- It is easy to extend your stay in Dahab, as it is thought that Dahab’s name come from the local Bedouin name for the area - ‘Waqaat Thahaab’, which translates literally as ‘Time Goes’.
About Sharm El-Sheikh, Hurghada and Dahab
The northern Red Sea stretches from the Egyptian mainland across to the Sinai Peninsula and includes such famous holiday destinations as Hurghada, Sharm El Sheik and Dahab. Jutting south like an arrowhead, the peninsula splits the Red Sea in two creating a maze of coral reefs and islands that mark the entrances to the Gulf of Aqaba and Gulf of Suez. It is these stunning reefs and offshore islands - along with the wrecks of ships that failed to navigate a safe path - that have attracted intrepid scuba divers for decades.
As the gateway between Africa and Asia, the Sinai Peninsula has long been the backdrop for ancient cultural exchange and conflicts. Today it is recognised for this immense cultural heritage and continues to attract visitors drawn to sites including Mount Sinai - where it is believed Moses received his 10 Commandments - and Saint Catherine’s, the world’s oldest Christian monastery. Other, more down-to-earth attractions include once sleepy Bedouin fishing villages such as Dahab, on the eastern side of the peninsula, where visitors can enjoy a relaxed, hippie-like atmosphere, or the famous Sharm El-Sheikh further south near the Straits of Tiran. Together with Hurghada on the Egyptian mainland, Sharm has become one of the Red Sea’s most popular tourist destinations, developing into a busy city with bustling beaches and vibrant nightlife.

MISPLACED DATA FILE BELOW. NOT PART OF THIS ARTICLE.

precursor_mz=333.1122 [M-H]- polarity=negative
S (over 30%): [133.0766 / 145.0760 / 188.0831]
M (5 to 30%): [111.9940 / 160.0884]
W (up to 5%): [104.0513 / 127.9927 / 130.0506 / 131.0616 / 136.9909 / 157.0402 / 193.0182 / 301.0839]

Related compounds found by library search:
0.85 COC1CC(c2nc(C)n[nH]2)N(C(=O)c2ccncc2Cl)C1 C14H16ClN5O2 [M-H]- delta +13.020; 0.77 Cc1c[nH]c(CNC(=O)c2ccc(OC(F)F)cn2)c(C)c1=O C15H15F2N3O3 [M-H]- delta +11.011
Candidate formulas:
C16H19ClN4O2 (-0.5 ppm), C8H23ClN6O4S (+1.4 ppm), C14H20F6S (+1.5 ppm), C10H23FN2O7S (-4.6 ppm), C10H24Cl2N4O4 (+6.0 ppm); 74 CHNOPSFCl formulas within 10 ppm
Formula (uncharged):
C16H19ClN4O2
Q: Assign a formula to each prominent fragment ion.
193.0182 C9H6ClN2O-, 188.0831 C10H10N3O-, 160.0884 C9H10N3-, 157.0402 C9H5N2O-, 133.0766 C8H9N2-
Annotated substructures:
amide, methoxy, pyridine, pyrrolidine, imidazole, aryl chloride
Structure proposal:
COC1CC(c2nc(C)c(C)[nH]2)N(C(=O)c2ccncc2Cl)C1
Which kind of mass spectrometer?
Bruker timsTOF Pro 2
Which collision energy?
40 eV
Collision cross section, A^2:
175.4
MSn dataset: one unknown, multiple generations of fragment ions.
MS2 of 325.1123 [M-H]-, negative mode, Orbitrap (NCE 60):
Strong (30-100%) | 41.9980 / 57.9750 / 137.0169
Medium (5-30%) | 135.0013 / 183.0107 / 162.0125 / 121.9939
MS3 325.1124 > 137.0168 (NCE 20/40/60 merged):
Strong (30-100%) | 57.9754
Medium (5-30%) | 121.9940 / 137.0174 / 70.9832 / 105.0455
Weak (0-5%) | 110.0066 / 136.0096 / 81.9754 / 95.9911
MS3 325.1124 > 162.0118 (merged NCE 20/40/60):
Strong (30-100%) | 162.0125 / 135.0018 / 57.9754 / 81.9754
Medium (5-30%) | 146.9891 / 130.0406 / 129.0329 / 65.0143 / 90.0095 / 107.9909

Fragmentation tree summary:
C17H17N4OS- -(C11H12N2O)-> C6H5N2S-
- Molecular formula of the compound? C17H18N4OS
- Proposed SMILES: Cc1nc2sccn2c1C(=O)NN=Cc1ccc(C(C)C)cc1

Getting to Sharm El-Sheikh, Hurghada and Dahab
Divers can enter through either Hurghada or Sharm El-Sheikh International airports. Direct flights to Hurghada are available from some major UK cities but most visitors to the area should expect at least one stop. Guests can also choose to fly through Cairo where they can connect to their destination from the same terminal – perhaps the easiest, yet most expensive travel option.
Seasons and weather
The Red Sea’s climate offers mild winters with cooler temperatures from November to April, and hot summers from May to September. August is the hottest time of year, with temperatures exceeding 40°C at times, making the sea feel like a bath but making some land-based activities uncomfortable. Diving is possible year-round, although March to May and September to November are often considered the best times to visit – avoiding the intense summer heat but providing some superb diving conditions.
Where to stay
Sharm El-Sheikh is one of Egypt’s best known tourist destinations, boasting a vibrant atmosphere, beautiful beaches, and a range of activities from bustling nightlife to adventurous watersports. The once traditional fishing village of Hurghada has also become a busy tourist hotspot, now sprawling over 20-miles along the coast, and packed full with delightful restaurants and cafes, and tour operators offering exciting excursions. For a slightly slower pace, guests should consider Dahab, with its rustic appearance and all-together more bohemian vibe.